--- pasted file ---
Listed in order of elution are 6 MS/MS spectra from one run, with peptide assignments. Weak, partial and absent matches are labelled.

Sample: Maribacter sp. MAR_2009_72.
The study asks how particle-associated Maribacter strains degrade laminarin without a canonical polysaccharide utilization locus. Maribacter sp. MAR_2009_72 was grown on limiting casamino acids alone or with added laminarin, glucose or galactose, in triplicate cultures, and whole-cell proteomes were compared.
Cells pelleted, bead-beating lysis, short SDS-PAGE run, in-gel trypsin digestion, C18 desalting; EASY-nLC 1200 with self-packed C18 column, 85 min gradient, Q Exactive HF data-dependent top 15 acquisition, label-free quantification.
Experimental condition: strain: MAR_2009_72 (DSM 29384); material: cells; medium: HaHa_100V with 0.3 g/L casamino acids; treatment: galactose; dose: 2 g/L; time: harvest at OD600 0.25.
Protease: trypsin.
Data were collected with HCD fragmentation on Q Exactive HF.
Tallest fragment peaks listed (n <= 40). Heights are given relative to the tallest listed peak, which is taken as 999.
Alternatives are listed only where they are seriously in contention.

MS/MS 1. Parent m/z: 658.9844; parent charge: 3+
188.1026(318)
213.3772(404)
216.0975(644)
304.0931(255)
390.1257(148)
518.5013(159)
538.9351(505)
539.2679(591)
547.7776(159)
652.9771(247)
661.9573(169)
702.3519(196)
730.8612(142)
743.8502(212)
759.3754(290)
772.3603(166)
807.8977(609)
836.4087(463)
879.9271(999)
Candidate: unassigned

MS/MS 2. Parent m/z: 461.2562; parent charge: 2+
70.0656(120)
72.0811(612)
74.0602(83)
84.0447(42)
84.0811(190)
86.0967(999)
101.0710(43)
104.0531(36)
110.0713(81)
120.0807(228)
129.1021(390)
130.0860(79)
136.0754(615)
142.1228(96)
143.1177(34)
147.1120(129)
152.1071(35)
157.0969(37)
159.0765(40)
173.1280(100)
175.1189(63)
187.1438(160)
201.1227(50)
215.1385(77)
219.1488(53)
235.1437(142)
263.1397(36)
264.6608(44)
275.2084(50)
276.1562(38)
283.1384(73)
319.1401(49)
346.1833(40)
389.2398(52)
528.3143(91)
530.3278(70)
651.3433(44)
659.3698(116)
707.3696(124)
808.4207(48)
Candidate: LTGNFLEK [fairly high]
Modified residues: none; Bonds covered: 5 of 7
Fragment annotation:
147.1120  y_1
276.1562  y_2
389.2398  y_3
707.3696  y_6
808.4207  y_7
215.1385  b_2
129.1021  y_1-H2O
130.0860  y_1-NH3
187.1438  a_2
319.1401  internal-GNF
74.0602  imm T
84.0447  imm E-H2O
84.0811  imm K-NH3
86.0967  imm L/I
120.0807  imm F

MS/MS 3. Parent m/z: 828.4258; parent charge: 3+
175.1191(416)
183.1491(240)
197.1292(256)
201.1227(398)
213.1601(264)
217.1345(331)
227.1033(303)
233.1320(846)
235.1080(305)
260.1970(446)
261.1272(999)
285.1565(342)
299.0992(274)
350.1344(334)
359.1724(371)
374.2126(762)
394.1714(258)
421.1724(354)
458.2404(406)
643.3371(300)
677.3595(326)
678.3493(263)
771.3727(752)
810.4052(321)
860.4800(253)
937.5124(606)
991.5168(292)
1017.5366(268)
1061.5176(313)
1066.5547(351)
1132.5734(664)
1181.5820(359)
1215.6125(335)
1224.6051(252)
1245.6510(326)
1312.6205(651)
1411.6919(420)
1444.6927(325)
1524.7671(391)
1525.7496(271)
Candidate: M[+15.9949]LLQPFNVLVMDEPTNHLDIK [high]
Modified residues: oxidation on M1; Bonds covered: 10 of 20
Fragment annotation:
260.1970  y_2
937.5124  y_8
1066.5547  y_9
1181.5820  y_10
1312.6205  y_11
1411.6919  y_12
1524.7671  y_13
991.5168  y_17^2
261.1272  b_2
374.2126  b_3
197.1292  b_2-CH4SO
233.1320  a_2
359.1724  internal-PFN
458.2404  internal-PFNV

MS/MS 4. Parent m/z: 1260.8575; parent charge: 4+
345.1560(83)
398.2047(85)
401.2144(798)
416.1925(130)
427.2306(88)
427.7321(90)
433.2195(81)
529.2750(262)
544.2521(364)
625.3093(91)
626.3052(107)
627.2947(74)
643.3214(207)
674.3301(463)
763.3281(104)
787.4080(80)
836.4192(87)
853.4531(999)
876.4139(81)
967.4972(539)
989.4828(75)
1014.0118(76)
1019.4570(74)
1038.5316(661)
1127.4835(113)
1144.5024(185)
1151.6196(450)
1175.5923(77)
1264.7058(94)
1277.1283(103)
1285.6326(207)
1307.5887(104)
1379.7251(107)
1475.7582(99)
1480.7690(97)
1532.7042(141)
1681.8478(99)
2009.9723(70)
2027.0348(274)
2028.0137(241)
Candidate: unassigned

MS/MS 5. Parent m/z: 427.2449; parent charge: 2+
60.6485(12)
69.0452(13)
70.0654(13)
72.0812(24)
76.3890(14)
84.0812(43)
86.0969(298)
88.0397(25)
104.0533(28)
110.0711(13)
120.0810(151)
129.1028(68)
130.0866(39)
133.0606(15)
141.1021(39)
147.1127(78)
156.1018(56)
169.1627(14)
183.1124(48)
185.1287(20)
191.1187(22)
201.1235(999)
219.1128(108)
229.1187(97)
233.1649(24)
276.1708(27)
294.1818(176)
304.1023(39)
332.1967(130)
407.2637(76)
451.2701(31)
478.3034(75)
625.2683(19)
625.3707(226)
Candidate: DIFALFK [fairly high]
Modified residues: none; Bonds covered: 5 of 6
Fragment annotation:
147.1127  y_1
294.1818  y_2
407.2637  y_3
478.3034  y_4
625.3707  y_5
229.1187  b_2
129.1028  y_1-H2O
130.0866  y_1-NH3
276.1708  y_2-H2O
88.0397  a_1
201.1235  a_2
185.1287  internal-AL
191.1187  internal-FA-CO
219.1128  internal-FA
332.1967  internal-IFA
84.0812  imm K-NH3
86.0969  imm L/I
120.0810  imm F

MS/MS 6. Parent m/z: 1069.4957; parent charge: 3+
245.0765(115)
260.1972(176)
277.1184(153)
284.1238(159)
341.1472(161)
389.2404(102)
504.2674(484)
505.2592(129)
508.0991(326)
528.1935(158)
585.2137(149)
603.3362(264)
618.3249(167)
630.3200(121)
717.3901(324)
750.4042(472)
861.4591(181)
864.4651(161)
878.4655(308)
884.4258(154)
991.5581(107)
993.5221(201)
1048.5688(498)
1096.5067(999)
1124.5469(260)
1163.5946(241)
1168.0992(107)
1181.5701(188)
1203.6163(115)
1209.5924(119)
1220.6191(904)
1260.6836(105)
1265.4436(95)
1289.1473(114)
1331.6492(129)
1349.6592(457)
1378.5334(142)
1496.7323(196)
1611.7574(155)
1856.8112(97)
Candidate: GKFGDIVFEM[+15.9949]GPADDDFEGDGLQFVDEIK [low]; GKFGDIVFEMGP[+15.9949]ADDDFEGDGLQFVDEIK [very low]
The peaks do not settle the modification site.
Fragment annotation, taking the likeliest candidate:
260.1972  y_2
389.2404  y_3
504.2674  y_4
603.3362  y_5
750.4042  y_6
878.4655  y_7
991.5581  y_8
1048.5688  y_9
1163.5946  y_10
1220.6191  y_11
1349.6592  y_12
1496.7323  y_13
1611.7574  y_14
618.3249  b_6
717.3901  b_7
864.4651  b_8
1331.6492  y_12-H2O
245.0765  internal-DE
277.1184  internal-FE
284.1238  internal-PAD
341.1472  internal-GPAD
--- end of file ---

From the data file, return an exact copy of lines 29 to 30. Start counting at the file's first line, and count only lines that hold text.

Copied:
879.9271(999)
Candidate: unassigned